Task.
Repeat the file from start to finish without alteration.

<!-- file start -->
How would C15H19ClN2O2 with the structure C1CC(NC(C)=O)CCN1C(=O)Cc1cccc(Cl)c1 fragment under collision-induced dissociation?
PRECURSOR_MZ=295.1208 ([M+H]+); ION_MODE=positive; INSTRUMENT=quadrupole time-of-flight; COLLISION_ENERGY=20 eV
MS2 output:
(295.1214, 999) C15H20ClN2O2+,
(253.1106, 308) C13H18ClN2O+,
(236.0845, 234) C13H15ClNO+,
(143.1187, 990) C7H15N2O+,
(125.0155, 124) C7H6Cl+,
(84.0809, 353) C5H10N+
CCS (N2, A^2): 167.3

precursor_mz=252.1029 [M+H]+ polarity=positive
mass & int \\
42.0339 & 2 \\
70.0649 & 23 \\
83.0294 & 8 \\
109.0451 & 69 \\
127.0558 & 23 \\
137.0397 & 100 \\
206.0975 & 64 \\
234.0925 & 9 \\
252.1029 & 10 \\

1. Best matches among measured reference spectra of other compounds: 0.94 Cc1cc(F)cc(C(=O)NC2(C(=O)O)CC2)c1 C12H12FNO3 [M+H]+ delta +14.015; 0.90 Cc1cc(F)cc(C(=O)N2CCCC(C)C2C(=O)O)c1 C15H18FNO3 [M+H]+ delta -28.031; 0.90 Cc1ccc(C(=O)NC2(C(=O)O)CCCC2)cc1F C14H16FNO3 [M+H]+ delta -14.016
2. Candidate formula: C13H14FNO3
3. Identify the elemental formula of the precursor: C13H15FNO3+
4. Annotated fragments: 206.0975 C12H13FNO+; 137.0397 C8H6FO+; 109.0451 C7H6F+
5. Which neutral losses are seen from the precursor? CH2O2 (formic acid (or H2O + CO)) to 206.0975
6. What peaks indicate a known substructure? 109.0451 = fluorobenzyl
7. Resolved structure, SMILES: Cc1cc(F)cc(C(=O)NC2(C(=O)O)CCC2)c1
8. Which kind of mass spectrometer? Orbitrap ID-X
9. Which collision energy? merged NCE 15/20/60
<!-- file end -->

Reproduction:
How would C15H19ClN2O2 with the structure C1CC(NC(C)=O)CCN1C(=O)Cc1cccc(Cl)c1 fragment under collision-induced dissociation?
PRECURSOR_MZ=295.1208 ([M+H]+); ION_MODE=positive; INSTRUMENT=quadrupole time-of-flight; COLLISION_ENERGY=20 eV
MS2 output:
(295.1214, 999) C15H20ClN2O2+,
(253.1106, 308) C13H18ClN2O+,
(236.0845, 234) C13H15ClNO+,
(143.1187, 990) C7H15N2O+,
(125.0155, 124) C7H6Cl+,
(84.0809, 353) C5H10N+
CCS (N2, A^2): 167.3

precursor_mz=252.1029 [M+H]+ polarity=positive
mass & int \\
42.0339 & 2 \\
70.0649 & 23 \\
83.0294 & 8 \\
109.0451 & 69 \\
127.0558 & 23 \\
137.0397 & 100 \\
206.0975 & 64 \\
234.0925 & 9 \\
252.1029 & 10 \\

1. Best matches among measured reference spectra of other compounds: 0.94 Cc1cc(F)cc(C(=O)NC2(C(=O)O)CC2)c1 C12H12FNO3 [M+H]+ delta +14.015; 0.90 Cc1cc(F)cc(C(=O)N2CCCC(C)C2C(=O)O)c1 C15H18FNO3 [M+H]+ delta -28.031; 0.90 Cc1ccc(C(=O)NC2(C(=O)O)CCCC2)cc1F C14H16FNO3 [M+H]+ delta -14.016
2. Candidate formula: C13H14FNO3
3. Identify the elemental formula of the precursor: C13H15FNO3+
4. Annotated fragments: 206.0975 C12H13FNO+; 137.0397 C8H6FO+; 109.0451 C7H6F+
5. Which neutral losses are seen from the precursor? CH2O2 (formic acid (or H2O + CO)) to 206.0975
6. What peaks indicate a known substructure? 109.0451 = fluorobenzyl
7. Resolved structure, SMILES: Cc1cc(F)cc(C(=O)NC2(C(=O)O)CCC2)c1
8. Which kind of mass spectrometer? Orbitrap ID-X
9. Which collision energy? merged NCE 15/20/60